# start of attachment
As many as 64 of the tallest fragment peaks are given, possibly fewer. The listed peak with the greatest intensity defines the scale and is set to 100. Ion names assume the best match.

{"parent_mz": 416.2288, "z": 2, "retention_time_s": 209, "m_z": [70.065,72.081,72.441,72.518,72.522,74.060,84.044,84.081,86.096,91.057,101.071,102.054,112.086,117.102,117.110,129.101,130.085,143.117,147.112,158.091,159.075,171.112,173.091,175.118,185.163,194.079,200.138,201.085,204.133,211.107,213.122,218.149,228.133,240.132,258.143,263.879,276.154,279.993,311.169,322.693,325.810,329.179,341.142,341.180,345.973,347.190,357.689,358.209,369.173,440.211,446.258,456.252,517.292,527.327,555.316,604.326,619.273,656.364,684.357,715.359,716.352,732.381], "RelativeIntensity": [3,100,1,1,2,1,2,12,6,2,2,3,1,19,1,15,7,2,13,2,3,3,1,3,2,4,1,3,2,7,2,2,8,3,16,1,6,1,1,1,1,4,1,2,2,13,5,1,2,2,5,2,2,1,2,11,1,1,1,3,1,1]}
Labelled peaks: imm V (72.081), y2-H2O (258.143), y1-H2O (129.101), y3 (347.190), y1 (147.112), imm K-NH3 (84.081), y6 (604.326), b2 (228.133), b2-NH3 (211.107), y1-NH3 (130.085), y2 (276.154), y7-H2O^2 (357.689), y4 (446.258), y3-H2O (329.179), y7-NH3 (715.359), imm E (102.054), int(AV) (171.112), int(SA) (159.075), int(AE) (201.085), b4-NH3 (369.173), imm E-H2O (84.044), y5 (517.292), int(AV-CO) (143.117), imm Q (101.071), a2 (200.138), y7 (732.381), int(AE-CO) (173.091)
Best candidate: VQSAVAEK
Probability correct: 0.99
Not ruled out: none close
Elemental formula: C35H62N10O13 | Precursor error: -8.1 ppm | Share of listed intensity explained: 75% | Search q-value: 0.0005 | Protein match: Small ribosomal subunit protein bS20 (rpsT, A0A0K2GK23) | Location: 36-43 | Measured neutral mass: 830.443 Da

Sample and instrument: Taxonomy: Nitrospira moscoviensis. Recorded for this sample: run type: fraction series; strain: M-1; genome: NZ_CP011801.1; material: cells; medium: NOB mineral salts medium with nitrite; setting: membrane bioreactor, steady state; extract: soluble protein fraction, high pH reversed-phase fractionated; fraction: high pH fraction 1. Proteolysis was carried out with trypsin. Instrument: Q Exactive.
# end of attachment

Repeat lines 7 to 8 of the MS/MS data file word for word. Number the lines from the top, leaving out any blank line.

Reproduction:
Elemental formula: C35H62N10O13 | Precursor error: -8.1 ppm | Share of listed intensity explained: 75% | Search q-value: 0.0005 | Protein match: Small ribosomal subunit protein bS20 (rpsT, A0A0K2GK23) | Location: 36-43 | Measured neutral mass: 830.443 Da

Sample and instrument: Taxonomy: Nitrospira moscoviensis. Recorded for this sample: run type: fraction series; strain: M-1; genome: NZ_CP011801.1; material: cells; medium: NOB mineral salts medium with nitrite; setting: membrane bioreactor, steady state; extract: soluble protein fraction, high pH reversed-phase fractionated; fraction: high pH fraction 1. Proteolysis was carried out with trypsin. Instrument: Q Exactive.